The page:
Within the Declaration of Independence there is a sentence that has gone largely undiscussed in which the founders accused King George III of unleashing upon the inhabitants of “their frontiers” a race of fiendish monsters. Referring to them as “merciless Indian savages” the Virginians painted a picture of red-skinned devils which haunted U.S. history for the following 200 years. Their deliberate use of propaganda to make themselves out to seem heroic figures while invading Indian Territory inspired genocidal massacres across the country, hundreds of ghost stories, thousands of dime novels, and countless racist Hollywood stock characters. Little has been written about who the unnamed villains were that Americans were actually referring to . . . until now.

In 1775, just before the Americans declared their independence from Great Britain, a man named Cheucunsene (Dragging Canoe) declared war on the rogue Virginians who were attempting to illegally purchase Kentucky for the Transylvania Land Company at the Treaty of Sycamore Shoals. Defecting from the Cherokee Nation he relocated to the Chattanooga region, rallied thousands of warriors to him from over fourteen different Indian Nations, and began diplomatically organizing a Pan-Indian Kingdom with all of the leading war chiefs east of the Mississippi at the time. Handing George Washington his most humiliating defeat as President in 1791 he successfully established his union, hand-picked his successors, and stepped aside as War Chief at the age of 60 to operate behind the scenes as an advisor. The young men who followed him into battle went on to become some of Native America’s greatest legends. This is his story, the first book of an entirely new genre called Nawodi Literature.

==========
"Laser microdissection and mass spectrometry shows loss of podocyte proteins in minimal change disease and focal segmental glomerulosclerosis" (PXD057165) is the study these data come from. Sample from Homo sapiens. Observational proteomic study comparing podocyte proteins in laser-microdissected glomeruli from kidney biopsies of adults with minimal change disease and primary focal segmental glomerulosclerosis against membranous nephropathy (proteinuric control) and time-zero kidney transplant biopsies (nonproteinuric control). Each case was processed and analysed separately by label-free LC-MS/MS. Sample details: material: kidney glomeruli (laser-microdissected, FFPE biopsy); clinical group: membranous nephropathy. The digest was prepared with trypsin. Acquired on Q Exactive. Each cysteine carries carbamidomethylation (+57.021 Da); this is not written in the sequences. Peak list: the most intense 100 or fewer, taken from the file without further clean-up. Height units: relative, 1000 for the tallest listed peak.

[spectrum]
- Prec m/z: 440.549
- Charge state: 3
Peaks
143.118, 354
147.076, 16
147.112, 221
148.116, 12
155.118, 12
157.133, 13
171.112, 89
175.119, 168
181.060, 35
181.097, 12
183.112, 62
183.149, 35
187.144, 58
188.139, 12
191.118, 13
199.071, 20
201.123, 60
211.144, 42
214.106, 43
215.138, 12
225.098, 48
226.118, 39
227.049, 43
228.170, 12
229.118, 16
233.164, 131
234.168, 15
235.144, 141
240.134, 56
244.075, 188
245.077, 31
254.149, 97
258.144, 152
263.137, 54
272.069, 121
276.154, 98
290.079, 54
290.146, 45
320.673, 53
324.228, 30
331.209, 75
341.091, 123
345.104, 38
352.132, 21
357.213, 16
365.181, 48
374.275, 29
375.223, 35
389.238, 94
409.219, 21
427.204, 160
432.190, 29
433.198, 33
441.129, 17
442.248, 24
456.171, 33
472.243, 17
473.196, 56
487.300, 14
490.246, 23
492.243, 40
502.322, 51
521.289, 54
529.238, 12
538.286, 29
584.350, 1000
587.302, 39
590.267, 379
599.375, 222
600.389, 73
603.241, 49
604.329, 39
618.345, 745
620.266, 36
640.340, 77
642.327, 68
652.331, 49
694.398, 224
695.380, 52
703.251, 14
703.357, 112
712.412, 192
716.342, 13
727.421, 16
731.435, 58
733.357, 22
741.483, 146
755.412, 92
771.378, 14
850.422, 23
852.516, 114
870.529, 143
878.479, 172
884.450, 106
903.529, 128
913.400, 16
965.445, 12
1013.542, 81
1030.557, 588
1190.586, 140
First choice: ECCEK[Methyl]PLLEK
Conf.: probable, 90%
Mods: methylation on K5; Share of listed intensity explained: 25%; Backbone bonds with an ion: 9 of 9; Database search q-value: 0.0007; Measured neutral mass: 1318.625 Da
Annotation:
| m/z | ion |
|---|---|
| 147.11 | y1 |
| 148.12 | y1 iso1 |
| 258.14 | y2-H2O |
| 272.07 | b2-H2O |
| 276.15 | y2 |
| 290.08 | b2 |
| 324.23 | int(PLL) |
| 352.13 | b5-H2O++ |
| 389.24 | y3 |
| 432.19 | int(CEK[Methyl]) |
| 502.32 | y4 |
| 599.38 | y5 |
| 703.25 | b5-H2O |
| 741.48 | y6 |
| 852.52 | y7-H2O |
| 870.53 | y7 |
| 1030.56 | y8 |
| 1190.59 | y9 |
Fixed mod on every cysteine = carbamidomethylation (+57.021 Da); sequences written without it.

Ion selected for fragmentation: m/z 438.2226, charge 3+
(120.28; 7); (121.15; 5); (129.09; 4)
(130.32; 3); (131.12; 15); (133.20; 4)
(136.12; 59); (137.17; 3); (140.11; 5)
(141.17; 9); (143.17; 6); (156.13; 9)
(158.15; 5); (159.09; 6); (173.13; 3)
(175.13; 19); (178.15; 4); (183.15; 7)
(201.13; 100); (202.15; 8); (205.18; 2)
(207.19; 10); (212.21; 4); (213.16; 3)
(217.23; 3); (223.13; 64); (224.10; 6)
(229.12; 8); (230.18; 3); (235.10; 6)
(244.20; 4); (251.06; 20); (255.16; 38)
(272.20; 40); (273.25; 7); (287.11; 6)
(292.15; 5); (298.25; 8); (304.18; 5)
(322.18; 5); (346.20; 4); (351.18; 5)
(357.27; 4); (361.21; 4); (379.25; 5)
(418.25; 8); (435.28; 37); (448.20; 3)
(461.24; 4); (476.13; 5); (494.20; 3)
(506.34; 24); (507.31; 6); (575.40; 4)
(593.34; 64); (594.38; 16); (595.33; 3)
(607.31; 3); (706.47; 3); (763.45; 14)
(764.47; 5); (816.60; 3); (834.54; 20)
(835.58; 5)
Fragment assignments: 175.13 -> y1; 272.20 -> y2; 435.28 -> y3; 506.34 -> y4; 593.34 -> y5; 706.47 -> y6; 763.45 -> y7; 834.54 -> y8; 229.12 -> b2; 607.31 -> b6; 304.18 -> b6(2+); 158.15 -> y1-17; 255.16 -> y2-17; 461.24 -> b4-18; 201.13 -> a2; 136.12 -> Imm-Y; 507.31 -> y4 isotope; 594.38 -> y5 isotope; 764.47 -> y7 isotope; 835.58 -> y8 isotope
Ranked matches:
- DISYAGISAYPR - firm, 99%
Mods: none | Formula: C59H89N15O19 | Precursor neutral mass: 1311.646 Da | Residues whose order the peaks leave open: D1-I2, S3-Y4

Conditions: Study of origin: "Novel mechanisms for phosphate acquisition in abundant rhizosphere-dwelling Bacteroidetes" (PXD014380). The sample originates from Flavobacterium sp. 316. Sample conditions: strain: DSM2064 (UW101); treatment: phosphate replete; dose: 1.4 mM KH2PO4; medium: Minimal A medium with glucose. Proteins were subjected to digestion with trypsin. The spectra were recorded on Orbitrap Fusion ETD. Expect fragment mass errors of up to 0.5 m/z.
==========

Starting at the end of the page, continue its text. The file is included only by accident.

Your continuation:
All rights reserved © Jonathan Rex, 2018
Cover Art: Natalia Kisielewicz-Rex